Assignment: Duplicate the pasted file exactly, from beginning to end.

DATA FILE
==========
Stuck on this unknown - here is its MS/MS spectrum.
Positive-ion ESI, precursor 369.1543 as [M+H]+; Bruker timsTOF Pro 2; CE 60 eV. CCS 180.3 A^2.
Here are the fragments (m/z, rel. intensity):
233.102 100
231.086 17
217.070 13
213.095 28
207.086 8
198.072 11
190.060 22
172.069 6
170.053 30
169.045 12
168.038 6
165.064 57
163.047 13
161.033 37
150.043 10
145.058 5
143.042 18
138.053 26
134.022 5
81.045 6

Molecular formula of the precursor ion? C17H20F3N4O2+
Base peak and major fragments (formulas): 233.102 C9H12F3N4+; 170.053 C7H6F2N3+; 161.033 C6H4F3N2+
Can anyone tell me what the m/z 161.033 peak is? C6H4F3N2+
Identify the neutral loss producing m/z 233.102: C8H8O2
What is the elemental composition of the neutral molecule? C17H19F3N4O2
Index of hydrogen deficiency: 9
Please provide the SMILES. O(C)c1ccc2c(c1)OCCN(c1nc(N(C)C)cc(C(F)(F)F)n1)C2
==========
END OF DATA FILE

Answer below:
Stuck on this unknown - here is its MS/MS spectrum.
Positive-ion ESI, precursor 369.1543 as [M+H]+; Bruker timsTOF Pro 2; CE 60 eV. CCS 180.3 A^2.
Here are the fragments (m/z, rel. intensity):
233.102 100
231.086 17
217.070 13
213.095 28
207.086 8
198.072 11
190.060 22
172.069 6
170.053 30
169.045 12
168.038 6
165.064 57
163.047 13
161.033 37
150.043 10
145.058 5
143.042 18
138.053 26
134.022 5
81.045 6

Molecular formula of the precursor ion? C17H20F3N4O2+
Base peak and major fragments (formulas): 233.102 C9H12F3N4+; 170.053 C7H6F2N3+; 161.033 C6H4F3N2+
Can anyone tell me what the m/z 161.033 peak is? C6H4F3N2+
Identify the neutral loss producing m/z 233.102: C8H8O2
What is the elemental composition of the neutral molecule? C17H19F3N4O2
Index of hydrogen deficiency: 9
Please provide the SMILES. O(C)c1ccc2c(c1)OCCN(c1nc(N(C)C)cc(C(F)(F)F)n1)C2